The Port of Seattle announced it will give $1 million in grant money to help with the environmental impacts of airport operations.

The fund was announced on Tuesday at the SeaTac Botanical Gardens. It was fitting that the ceremony ended with a tree planting. After all, it is tree cutting that brought a lot of the crowd to see it. Many of them tried to stop the airport from removing nearly 3,000 trees.

"If nothing else, the port has heard the people are upset. They don't just want to be told what's going to happen in their area. It sounds like they're starting to hear us," Joel Wachtel said.

Wachtel is running for city council in SeaTac, but his political organizing really branched out last year with trees near the airport. Officials report the trees are too close to flight paths. Neighbors demanded an environmental review.

Since then, the port has postponed parts of the project to review other options.

"I think we've become somewhat less adversarial. We're aren't less insistent," Wachtel said.

Insistent enough, they showed up Tuesday to learn about a million dollars to reduce environmental impact on nearby communities.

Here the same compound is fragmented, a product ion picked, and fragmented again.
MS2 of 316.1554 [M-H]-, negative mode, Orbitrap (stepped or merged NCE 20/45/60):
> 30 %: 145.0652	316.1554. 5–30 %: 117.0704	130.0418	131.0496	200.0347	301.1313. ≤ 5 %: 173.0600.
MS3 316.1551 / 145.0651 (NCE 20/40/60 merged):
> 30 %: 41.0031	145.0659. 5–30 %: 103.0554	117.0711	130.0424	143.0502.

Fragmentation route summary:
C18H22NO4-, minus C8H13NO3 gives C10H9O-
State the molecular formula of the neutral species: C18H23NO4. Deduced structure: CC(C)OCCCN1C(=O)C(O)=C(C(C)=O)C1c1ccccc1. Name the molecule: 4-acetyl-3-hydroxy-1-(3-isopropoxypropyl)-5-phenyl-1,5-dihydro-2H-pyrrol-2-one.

"The last thing you want is for us to tell you what we think is the best idea. This is our chance to allow the community to identify the assets they want. For the port to put up a million bucks to help that, it makes up feel more accountable acknowledging our impacts on the region," said Port Commissioner Fred Felleman.

For Felleman, the money is an effort to show people the port is trying be a good neighbor.

The funds are available for projects in Des Moines, Burien and SeaTac. Experts will help with ideas like removing invasive species and planting trees. Forterra will assist cities in creating initiatives to preserve and create more green space.

"This is above and beyond the call of duty. This is a reflection of the port trying to do our best to acknowledge we have impact on the community already," Felleman said.

But it's unclear if the money will do much for the tree cutting Wachtel tried so hard to stop.

"Ninety-five percent of the trees that are targeted are in our city. Do we get ninety-five percent of the money? This is not a greed question. This is a logical question. Is this going to help make up for the trees we're losing because trees are important in the environment," Wachtel said.

Every dollar requested must be matched with three dollars from the grant applicant, per state law. It can come through volunteer labor, donated materials and professional services.